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AG Files To Block Breonna Taylor Grand Juror From Talking About Proceedings

Frankfort, KY – The state’s attorney general is trying to stop a grand juror from speaking publicly about the workings of the secret grand jury that heard the prosecutors’ presentation in the Breonna Taylor shooting case.

A judge ordered the recordings and documents related to the grand jury presentation added to the Taylor case file a week ago in response to a lawsuit that was filed by a grand juror, CNN reported.

The lawsuit, filed by a grand juror who wanted to remain anonymous, also requested that they be allowed to speak freely about the case, FOX News reported.

“There is compelling public interest for these proceedings to be released of a magnitude the city and Commonwealth have never seen before that could not be confined, weaving its way across the country,” the lawsuit claimed. “The citizens of the Commonwealth have demonstrated their lack of faith in the process and proceedings in this matter and the justice system itself.”

The judge has not yet ruled on the grand juror’s request to speak openly about the grand jury proceedings in the case.

On Wednesday, Kentucky Attorney General Daniel Cameron filed a motion to dismiss the suit and said that granting that permission to the plaintiff could risk the safety of and anonymity of the other grand jurors and have a chilling effect on future sessions, CBS News reported.

“As I’ve stated prior, I have no concerns with a grand juror sharing their thoughts or opinions about me and my office’s involvement in the matter involving the death of Ms. Breonna Taylor,” Cameron said in a statement late on Wednesday afternoon after the motion had been filed. “However, I have concerns with a grand juror seeking to make anonymous and unlimited disclosures about the grand jury proceedings.”

“The grand jury process is secretive for a reason, to protect the safety and anonymity of all the grand jurors, witnesses, and innocent persons involved in the proceedings,” the attorney general said. “Allowing this disclosure would irreversibly alter Kentucky’s legal system by making it difficult for prosecutors and the public to have confidence in the secrecy of the grand jury process going forward.”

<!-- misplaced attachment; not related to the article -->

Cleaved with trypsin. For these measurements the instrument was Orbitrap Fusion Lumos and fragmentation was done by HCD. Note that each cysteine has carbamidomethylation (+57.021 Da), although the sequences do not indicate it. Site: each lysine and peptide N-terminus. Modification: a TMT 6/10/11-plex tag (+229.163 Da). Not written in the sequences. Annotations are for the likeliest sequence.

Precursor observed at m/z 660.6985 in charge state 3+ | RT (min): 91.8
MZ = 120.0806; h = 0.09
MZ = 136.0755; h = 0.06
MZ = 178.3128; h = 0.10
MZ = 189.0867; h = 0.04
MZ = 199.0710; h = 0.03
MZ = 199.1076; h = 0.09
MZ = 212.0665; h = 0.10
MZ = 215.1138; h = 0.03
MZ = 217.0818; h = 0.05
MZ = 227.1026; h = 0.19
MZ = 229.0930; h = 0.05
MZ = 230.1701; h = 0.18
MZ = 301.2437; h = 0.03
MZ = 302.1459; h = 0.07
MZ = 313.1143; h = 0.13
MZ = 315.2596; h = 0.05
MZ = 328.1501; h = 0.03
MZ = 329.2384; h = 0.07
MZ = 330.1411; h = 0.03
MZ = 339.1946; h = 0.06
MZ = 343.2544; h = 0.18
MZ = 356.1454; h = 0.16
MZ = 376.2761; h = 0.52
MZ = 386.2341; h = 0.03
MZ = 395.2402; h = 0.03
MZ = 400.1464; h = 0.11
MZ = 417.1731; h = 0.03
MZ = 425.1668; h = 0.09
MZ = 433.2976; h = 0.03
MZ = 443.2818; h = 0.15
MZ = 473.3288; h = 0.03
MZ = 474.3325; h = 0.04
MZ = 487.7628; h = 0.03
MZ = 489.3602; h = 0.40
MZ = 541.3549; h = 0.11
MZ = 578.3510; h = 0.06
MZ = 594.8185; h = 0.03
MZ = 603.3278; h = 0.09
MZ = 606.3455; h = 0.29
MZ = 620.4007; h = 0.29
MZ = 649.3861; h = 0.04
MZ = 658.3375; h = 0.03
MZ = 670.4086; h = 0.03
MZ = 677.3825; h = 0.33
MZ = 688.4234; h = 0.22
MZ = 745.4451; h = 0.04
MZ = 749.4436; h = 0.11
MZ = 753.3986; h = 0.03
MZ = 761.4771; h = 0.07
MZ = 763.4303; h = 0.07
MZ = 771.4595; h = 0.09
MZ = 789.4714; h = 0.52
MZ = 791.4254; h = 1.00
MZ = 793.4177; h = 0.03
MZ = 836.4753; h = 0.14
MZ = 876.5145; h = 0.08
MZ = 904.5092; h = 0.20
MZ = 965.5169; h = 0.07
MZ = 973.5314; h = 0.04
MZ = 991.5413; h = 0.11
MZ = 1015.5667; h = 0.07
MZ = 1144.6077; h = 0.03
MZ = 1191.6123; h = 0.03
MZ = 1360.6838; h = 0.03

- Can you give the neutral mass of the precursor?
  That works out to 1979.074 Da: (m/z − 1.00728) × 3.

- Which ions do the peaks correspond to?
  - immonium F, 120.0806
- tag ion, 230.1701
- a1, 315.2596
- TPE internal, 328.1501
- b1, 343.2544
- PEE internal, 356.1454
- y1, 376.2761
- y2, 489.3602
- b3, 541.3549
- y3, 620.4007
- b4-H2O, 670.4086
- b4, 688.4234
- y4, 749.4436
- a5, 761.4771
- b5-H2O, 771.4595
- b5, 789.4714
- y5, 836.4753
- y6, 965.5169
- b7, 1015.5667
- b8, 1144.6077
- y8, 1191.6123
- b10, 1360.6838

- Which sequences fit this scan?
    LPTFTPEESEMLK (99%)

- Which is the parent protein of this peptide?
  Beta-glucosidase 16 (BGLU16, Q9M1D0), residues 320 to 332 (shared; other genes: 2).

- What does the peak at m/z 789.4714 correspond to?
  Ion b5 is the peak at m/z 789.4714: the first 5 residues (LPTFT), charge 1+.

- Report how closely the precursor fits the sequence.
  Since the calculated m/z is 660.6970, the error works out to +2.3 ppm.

A Jefferson County grand jury indicted former Louisville Metropolitan Police Department (LMPD) Officer Brett Hankison on three counts of wanton endangerment for firing into another apartment during the raid at Taylor’s.

Cameron said that apartment was occupied by three people, including a pregnant woman and a child.

The attorney general told reporters that his office’s investigation had determined that, despite the fact the officers had a “no knock” warrant the night Taylor was shot, police announced themselves before they attempted to enter the resident.

He said that an independent civilian witness had confirmed having heard the officers announce themselves.

The attorney general said it was after that clear announcement that police busted through the door and saw a man and woman at the end of the hallway.

LMPD Sergeant Jonathan Mattingly was immediately shot, according to Cameron.

“Kenneth Walker fired the shot that hit Sgt. Mattingly,” the attorney general confirmed.

He debunked claims by Walker that Sgt. Mattingly was shot by a fellow officer during the chaos that ensued.

Cameron said Sgt. Mattingly was struck by a 9mm bullet from Walker’s weapon and officers had been carrying 40-caliber weapons.

He said that after Walker opened fire, “Mattingly fired six shots, and Cosgrove fired 16 shots simultaneously.”

He said that none of Officer Hankison’s shots hit Taylor.

Regardless, the attorney general said the ruling was clear – “Mattingly and Cosgrove were justified in their use of force after being fired on by Walker.”

Cameron explained that the grand jury voted to return an indictment against former Officer Hankison for wantonly placing the three people in Apartment 3 in danger, not for shooting Taylor.

The attorney general said that homicide charges were not applicable in the case because the investigation “showed that Mattingly and Cosgrove were justified in the return of deadly fire.”

He said he thought it was unlikely that there would be any other prosecutions related to the incident.

Cameron urged the community to ignore those who would try to incite unrest in Louisville in response to the grand jury’s decision.

“The truth is now before us, the facts have been examined, and a grand jury comprised of our peers and fellow citizens has rendered a decision,” the attorney general told reporters, putting a lid on the criminal case.

He has said repeatedly that the grand jury could have levied additional charges against the other officers if they had wanted to do so based on the evidence presented, CBS News reported.

Cameron said the FBI will continue to investigate potential civil rights violations.

Written by
Sandy Malone

Managing Editor - Twitter/@SandyMalone_ - Prior to joining The Police Tribune, Sandy wrote the Politics.Net column for the Wall Street Journal and was managing editor of Campaigns & Elections magazine. More recently, she was an internationally-syndicated columnist for Conde Nast (BRIDES), The Huffington Post, and Monsters and Critics. Sandy is married to a retired police captain and former SWAT commander.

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Written by Sandy Malone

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